While not a biographer by profession, Mahoney felt he could tell his own story of "the high priest and master spirit" of the English Romantic Movement. His book William Wordsworth: A Poetic Life closely blends Wordsworth's work with his life, tracing in a literary fashion his youth in England's Lake District, political activism in the French Revolution, rise to international fame and gradual move toward more conservative views.
Rattigan Professor of English John Mahoney- "I decided that I would not neglect Wordsworth's history, but use poems to illuminate it." (Photo by Lee Pellegrini)
Instead of a conventional depiction of Wordsworth's career as a "Golden Decade" of creativity in the early 1800s followed by years of decline, Mahoney focuses on what he sees as a continuity in Wordsworth's evolution from a "passionate, radical poet of nature and imagination" to a "patriarchal, didactic Tory humanist."
"Wordsworth is not easy to understand," Mahoney said. "He is simple and complex, affirmative and negative, radical and conservative. On the one hand, he would affirm the presence of divinity in nature, yet also be torn by episodes of profound doubt. He would be struck by the power of nature, yet also wanted to experience the power of cities, institutions and human beings.
"In that sense, I think, Wordsworth really lived a poet's life," he continued. "He wrote steadily for some 60 years or more, and though he did change with age there were some aspects of him which remained constant. I decided that I would not neglect Wordsworth's history, but use poems to illuminate it."
Taking this approach, Mahoney said, meant re-reading all that Wordsworth wrote, from his famous poems like "An Evening Walk" and "Tintern Abbey" to his letters, as well as the scholarly material on Wordsworth. Mahoney sought a "magical middle ground" in which he treated the poems as both biographical documents and complex texts needing literary analysis.
"A work of art, among its other qualities, is the creature of a particular writer, and also a particular time and place," he said. "The book puts the poet and his work in their historical contexts, consistently asserting independence while consistently calling attention to those forces which give them focus and remove them from some general fund of human experience and linguistic expression."
For example, Mahoney points to passages in "Tintern Abbey" which vividly describe Wordsworth's early psychology and his belief "in the collaboration of mind and nature." Tracing his development from childhood to adolescence to maturity in the late 1790s, Mahoney said, Wordsworth "offers a summation of continuing faith."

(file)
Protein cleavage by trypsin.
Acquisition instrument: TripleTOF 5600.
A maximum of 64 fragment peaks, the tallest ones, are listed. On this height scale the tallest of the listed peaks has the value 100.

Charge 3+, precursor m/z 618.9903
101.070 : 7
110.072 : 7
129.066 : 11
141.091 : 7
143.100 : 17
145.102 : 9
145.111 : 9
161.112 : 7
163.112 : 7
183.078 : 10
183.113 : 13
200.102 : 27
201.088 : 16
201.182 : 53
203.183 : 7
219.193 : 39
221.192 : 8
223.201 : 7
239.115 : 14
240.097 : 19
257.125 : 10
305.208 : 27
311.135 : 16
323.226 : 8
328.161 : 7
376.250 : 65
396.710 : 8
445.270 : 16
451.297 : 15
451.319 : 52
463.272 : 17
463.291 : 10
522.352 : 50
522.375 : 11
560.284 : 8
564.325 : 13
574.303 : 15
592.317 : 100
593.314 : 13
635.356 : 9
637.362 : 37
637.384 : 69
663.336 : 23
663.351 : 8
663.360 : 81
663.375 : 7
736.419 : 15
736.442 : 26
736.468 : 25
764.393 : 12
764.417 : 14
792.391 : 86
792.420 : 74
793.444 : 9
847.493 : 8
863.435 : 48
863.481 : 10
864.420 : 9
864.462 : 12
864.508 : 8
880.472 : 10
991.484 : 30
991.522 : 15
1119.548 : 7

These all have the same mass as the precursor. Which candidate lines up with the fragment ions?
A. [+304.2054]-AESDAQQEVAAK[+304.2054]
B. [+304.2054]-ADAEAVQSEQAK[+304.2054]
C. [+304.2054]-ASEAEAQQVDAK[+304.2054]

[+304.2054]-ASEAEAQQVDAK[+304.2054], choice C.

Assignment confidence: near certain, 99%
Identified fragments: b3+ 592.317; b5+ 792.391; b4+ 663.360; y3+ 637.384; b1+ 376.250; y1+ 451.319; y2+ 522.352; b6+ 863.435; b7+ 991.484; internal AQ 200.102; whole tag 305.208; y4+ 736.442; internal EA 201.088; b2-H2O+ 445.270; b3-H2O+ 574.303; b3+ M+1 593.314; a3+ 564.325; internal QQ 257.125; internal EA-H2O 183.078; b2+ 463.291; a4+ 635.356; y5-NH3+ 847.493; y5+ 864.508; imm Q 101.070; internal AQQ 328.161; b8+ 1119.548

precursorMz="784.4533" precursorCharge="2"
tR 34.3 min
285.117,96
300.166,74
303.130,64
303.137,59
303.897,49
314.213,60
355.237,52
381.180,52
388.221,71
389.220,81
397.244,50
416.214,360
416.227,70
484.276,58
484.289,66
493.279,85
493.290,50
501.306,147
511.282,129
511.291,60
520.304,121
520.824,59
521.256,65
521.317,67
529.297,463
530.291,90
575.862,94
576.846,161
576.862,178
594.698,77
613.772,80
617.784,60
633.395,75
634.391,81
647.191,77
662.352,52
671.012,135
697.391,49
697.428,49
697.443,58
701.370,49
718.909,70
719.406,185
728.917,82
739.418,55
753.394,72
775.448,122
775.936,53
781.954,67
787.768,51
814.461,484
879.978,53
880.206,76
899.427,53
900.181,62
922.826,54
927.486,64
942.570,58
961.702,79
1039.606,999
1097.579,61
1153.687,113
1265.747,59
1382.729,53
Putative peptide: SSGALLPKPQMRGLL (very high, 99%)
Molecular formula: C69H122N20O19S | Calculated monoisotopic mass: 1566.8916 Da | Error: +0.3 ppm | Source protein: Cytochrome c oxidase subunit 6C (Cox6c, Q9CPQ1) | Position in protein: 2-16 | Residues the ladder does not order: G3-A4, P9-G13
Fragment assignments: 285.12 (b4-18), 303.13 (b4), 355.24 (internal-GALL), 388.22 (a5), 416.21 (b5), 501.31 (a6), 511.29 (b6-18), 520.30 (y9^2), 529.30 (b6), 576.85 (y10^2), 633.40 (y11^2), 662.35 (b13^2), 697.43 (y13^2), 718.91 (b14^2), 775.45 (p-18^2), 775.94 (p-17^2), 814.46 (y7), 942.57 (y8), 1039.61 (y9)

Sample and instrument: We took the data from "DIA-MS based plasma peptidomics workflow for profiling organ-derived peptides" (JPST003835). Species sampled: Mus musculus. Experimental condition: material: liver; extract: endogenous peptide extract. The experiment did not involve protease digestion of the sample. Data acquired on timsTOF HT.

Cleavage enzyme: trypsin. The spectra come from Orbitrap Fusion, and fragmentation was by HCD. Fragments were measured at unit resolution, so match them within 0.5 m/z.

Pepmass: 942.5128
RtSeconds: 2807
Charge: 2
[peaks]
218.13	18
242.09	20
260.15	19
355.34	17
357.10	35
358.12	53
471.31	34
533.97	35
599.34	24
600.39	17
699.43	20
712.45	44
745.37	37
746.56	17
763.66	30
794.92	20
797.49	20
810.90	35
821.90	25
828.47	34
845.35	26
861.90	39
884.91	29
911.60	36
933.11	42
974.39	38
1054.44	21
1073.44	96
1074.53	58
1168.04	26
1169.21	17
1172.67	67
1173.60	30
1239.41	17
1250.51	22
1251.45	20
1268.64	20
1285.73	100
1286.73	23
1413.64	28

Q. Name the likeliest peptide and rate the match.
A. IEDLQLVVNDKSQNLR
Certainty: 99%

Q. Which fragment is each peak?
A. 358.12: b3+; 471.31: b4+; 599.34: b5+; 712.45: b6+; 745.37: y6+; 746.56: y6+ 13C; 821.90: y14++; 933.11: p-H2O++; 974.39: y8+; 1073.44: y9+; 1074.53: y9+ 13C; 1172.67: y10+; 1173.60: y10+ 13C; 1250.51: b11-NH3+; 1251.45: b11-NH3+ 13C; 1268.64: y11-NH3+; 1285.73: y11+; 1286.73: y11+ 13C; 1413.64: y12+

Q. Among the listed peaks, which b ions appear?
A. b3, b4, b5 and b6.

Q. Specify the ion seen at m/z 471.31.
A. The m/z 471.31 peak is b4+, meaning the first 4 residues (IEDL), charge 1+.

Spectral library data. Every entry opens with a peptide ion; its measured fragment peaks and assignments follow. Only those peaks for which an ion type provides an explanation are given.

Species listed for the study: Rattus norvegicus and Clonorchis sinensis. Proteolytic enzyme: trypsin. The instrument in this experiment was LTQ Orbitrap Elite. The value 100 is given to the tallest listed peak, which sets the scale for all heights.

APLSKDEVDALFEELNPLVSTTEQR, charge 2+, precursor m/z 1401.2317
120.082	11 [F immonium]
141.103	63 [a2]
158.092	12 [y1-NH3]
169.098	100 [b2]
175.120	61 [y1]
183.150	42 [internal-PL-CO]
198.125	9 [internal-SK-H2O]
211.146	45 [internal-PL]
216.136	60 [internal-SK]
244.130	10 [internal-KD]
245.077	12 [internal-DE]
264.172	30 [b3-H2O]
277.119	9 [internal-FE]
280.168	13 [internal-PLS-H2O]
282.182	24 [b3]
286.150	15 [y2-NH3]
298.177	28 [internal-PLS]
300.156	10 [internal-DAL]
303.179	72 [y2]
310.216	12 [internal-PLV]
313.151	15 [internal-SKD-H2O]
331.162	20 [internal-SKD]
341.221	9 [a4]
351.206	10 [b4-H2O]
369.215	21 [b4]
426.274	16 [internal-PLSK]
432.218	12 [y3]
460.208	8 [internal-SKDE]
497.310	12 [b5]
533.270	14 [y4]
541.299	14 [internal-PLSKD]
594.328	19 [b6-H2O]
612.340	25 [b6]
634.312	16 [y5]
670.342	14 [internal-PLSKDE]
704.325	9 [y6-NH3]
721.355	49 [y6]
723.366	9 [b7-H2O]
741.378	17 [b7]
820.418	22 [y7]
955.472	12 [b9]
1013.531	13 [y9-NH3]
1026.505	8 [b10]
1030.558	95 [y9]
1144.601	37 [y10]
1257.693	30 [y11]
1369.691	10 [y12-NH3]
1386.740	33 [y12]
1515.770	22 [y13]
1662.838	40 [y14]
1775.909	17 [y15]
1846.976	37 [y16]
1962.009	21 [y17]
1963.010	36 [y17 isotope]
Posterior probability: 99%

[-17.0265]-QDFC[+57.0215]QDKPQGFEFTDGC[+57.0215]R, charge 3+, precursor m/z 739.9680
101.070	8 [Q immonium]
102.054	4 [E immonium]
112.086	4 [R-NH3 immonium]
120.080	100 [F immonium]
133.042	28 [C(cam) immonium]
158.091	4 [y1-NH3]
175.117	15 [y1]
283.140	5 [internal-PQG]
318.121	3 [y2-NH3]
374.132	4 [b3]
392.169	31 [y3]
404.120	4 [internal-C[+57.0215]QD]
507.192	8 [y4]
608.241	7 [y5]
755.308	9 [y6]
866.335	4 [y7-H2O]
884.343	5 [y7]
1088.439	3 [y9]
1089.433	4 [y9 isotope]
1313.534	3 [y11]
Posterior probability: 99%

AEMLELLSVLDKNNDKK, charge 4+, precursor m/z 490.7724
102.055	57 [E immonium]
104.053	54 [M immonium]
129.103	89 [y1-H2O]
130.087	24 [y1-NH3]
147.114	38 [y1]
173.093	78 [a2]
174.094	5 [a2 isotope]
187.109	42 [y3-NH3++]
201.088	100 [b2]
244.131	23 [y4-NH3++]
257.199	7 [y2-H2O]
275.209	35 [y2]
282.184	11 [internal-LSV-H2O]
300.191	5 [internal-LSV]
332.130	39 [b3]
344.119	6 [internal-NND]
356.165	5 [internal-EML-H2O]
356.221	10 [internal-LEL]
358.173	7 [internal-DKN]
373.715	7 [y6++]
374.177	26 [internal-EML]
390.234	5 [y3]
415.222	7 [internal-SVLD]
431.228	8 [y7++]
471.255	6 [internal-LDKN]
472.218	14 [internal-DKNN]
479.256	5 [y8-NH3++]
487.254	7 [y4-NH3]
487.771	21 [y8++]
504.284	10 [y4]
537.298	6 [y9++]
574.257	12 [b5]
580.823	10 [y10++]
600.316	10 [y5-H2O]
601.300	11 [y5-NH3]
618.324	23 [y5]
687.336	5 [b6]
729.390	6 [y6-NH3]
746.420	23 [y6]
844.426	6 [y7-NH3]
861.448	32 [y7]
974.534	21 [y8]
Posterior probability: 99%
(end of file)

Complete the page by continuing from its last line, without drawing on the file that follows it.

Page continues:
An entry in his sister Dorothy's journal from 1803 also serves to illuminate Wordsworth's literary life and dramatizes "the poet's turning the stuff of daily experience into art," Mahoney said. She describes a walk she and Wordsworth took one evening in Scotland and their encounter with two local women, one of whom asked if they were "stepping westward" - an event Wordsworth would subsequently evoke in his poem of the same name.
Later in the book, Mahoney analyzes the long-held tendency among scholars to separate Wordsworth's post-1810 works from his earlier ones, especially the "Golden Decade" in which he published his Lyrical Ballads and The Prelude , among others. Mahoney acknowledges that age, the accumulation of personal and family tragedies, the impact of various sociopolitical trends - disillusionment with the French Revolution, for example, and England's growing industrialism - fostered in Wordsworth a more sober, conservative outlook.
But Mahoney feels this shift in Wordsworth's nature, "from a trust in the reasons of the heart to a moderating of that impulse," did not necessarily mean a decline in his poetic power. There were moments, such as during his visit to the King's College Chapel while writing Ecclesiastical Sonnets , when Wordsworth's imagination was still energized and vividly expressed, Mahoney said.
"Through it all is a poet with a deep faith in the mind's power and a developing awareness of the encounter of mind and a larger reality," Mahoney said. "I think of Wordsworth's poetry as unfolding, with the vigor of youth shaded by sadness and the wisdom of age touched by hope. So to that extent, his was truly a poetic life."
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